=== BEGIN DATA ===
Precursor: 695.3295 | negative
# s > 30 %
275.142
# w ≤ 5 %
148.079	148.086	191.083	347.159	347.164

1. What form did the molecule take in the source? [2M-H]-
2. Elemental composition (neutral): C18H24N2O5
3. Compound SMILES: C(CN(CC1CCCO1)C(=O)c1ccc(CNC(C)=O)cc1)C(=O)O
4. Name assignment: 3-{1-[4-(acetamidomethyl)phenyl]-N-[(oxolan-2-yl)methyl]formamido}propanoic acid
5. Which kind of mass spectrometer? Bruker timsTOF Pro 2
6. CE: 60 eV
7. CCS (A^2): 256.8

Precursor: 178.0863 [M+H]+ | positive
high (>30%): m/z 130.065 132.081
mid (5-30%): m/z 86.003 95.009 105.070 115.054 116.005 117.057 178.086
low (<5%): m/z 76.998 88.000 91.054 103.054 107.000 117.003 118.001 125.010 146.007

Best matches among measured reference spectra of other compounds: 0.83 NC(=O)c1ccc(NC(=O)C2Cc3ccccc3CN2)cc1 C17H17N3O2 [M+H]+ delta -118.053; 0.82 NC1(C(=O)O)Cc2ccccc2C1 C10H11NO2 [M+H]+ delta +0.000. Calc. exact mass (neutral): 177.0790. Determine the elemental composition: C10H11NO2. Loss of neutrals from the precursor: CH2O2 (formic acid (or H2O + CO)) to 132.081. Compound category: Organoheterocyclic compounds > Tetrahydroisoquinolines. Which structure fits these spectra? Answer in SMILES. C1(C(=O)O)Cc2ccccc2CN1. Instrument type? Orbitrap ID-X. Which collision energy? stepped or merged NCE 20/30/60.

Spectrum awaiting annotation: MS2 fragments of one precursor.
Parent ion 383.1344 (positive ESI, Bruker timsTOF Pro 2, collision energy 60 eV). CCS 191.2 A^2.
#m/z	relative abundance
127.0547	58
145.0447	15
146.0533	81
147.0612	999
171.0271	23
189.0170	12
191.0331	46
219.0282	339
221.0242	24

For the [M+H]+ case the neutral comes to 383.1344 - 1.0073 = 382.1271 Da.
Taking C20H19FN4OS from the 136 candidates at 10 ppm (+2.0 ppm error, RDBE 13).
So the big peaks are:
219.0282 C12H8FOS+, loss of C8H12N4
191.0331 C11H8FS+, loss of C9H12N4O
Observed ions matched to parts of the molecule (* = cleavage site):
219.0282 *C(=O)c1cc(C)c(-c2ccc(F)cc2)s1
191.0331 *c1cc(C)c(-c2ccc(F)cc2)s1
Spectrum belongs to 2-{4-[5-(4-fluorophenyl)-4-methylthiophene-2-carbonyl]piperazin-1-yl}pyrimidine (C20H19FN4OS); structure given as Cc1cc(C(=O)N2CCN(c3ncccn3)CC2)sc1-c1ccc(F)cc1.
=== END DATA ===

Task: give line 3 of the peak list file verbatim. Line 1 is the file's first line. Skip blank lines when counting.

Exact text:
275.142